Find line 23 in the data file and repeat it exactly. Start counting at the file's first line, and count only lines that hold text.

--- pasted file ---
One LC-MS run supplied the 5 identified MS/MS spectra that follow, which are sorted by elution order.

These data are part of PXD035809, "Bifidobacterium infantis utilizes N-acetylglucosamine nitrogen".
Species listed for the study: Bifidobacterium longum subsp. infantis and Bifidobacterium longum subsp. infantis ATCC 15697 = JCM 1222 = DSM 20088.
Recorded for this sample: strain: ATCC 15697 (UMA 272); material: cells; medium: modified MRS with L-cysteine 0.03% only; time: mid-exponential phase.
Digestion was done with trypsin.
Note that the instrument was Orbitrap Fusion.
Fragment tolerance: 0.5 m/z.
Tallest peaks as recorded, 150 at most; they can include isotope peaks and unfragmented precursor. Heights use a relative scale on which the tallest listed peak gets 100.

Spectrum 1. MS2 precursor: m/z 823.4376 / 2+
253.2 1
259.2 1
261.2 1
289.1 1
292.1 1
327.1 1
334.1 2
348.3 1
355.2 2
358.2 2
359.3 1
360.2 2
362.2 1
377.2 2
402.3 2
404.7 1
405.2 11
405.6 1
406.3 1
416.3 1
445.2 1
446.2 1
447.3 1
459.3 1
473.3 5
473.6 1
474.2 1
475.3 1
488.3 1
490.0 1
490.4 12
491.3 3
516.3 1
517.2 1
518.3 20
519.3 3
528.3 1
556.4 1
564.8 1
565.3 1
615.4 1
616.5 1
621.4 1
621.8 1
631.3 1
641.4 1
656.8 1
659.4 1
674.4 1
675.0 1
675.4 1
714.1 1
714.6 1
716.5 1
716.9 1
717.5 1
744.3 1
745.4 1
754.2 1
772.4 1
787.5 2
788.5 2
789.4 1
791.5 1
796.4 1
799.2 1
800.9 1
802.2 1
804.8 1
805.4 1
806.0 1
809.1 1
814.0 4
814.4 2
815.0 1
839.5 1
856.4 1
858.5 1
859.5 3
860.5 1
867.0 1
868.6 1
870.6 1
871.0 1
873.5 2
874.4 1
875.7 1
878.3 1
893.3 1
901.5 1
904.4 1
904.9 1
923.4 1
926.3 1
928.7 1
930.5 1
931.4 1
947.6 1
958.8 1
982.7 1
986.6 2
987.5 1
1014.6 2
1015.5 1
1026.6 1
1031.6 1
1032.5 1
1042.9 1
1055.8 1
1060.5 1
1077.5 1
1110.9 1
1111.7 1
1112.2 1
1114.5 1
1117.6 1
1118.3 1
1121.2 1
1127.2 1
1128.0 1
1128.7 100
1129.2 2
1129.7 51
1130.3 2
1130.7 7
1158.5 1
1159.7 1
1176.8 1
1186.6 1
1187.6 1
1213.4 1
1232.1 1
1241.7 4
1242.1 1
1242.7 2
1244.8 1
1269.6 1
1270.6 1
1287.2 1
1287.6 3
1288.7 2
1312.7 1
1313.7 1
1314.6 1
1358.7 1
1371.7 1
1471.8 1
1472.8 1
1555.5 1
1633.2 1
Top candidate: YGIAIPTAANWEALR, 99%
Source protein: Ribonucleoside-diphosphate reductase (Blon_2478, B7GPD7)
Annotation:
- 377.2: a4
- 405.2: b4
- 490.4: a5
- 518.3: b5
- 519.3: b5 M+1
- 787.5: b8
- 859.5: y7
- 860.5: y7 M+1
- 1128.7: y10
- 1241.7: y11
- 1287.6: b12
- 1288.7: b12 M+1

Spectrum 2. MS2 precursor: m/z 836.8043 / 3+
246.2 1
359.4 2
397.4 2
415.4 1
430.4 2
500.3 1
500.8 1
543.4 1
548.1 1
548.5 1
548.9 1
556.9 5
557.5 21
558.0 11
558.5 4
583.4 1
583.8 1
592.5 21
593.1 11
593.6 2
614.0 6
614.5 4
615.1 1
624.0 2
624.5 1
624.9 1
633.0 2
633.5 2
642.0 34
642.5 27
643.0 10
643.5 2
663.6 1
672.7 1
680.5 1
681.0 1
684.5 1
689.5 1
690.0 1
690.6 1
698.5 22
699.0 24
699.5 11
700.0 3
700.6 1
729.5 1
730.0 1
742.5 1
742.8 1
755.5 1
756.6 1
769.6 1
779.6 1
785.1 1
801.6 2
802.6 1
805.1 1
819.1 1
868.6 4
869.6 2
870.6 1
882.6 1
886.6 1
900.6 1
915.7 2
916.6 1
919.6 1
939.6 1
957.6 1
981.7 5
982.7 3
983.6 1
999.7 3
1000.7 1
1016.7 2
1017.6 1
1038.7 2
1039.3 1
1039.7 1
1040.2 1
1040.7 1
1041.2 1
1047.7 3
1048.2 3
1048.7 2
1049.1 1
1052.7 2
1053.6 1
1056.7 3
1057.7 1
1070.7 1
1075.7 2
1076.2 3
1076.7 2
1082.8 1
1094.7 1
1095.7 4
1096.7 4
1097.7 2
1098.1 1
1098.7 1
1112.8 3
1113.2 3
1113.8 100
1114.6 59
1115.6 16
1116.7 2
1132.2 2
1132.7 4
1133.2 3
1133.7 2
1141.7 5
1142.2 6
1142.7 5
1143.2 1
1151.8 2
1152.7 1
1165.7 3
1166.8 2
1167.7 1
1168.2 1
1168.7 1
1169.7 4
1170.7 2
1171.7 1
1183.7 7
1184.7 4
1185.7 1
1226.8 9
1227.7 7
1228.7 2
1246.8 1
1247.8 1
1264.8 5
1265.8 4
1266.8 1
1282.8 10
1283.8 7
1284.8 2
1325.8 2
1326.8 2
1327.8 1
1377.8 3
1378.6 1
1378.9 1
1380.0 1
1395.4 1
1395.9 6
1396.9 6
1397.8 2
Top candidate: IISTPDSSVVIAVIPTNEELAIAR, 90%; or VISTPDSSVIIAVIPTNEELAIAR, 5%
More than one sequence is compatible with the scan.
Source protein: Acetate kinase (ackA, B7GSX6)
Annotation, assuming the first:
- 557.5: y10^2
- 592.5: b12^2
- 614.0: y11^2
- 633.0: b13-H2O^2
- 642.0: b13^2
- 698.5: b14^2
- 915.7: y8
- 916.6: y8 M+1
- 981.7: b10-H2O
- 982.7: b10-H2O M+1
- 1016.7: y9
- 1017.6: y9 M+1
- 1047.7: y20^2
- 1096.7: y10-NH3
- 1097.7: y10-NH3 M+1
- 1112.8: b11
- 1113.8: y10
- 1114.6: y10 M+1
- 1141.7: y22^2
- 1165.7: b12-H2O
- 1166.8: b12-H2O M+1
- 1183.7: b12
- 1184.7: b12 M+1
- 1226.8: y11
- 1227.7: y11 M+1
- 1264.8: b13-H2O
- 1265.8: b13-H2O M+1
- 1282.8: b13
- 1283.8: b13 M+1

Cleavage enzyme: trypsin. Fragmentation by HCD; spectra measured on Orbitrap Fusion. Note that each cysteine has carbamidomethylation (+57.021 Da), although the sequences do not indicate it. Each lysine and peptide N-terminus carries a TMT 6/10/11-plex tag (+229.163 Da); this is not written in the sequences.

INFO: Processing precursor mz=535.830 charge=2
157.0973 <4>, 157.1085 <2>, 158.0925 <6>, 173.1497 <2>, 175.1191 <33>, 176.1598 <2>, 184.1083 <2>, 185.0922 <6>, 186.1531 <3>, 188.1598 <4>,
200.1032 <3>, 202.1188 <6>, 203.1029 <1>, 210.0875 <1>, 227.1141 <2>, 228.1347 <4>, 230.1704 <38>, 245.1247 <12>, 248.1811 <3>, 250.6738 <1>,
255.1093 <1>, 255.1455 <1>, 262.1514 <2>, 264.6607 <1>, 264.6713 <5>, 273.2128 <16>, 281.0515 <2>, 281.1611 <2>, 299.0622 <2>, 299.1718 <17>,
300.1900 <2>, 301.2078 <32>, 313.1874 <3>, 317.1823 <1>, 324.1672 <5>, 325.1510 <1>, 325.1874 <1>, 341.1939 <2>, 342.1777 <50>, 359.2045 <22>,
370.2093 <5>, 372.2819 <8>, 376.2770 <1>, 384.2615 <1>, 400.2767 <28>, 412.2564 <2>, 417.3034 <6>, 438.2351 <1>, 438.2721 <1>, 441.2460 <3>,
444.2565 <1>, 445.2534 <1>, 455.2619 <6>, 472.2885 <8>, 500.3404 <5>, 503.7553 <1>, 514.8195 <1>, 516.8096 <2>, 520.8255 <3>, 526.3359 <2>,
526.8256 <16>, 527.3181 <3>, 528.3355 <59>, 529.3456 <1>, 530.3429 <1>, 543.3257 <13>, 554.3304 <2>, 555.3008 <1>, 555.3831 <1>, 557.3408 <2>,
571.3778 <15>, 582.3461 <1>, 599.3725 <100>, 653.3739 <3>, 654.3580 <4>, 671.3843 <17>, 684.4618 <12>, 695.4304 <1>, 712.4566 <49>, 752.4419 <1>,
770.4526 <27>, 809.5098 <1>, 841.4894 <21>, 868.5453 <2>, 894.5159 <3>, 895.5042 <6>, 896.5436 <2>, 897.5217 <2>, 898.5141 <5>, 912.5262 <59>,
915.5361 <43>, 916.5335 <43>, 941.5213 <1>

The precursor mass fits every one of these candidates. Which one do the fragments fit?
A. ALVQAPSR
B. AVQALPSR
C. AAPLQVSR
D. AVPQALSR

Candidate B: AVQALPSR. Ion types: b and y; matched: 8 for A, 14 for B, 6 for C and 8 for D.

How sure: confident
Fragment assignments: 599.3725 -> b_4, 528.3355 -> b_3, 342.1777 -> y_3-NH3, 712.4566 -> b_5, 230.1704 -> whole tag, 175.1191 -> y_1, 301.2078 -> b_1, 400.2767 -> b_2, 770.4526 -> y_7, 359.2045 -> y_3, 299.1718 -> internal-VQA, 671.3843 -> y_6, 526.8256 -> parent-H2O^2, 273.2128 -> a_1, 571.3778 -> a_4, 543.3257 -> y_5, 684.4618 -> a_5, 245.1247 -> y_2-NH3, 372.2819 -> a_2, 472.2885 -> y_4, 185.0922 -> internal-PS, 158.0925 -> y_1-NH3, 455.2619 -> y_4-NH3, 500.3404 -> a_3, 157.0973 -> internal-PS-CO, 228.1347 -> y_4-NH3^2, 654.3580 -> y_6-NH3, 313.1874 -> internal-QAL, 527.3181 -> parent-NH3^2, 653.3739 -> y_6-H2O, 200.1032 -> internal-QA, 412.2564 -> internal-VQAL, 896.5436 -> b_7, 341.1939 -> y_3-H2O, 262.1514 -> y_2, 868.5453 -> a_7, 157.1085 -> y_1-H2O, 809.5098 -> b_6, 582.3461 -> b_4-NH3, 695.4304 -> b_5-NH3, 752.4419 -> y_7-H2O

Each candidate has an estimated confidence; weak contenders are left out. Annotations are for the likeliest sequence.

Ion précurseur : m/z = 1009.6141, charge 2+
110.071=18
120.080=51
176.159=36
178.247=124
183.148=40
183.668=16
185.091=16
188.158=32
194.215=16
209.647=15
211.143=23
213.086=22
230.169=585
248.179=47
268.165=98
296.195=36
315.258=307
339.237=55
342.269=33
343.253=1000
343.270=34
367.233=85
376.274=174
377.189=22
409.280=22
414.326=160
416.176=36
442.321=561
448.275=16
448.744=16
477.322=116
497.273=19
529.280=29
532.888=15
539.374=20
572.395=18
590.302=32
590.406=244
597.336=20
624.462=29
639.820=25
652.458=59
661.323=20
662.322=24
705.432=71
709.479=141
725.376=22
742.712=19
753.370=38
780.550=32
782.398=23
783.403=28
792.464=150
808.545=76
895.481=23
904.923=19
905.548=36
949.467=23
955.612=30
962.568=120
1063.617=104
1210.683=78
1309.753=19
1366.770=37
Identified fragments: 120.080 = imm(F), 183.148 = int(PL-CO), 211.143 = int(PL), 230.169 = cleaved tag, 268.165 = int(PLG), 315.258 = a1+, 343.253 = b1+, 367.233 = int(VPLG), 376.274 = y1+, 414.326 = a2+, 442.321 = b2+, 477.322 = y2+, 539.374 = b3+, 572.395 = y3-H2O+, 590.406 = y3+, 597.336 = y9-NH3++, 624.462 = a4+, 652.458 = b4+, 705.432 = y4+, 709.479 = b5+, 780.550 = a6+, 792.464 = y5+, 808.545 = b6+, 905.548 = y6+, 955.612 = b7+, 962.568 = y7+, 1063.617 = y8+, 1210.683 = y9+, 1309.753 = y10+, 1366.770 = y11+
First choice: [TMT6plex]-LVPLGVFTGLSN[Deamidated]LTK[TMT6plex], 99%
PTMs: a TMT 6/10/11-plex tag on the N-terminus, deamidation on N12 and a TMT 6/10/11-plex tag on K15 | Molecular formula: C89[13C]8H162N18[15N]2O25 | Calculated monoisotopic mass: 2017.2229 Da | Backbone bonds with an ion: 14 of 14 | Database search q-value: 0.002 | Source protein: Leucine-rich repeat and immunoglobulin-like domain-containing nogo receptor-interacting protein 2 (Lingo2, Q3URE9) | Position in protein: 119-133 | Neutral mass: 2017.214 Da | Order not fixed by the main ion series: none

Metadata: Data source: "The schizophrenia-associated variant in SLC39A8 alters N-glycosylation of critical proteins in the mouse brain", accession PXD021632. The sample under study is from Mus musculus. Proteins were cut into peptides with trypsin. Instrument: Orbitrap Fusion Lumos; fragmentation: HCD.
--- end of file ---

377.2 2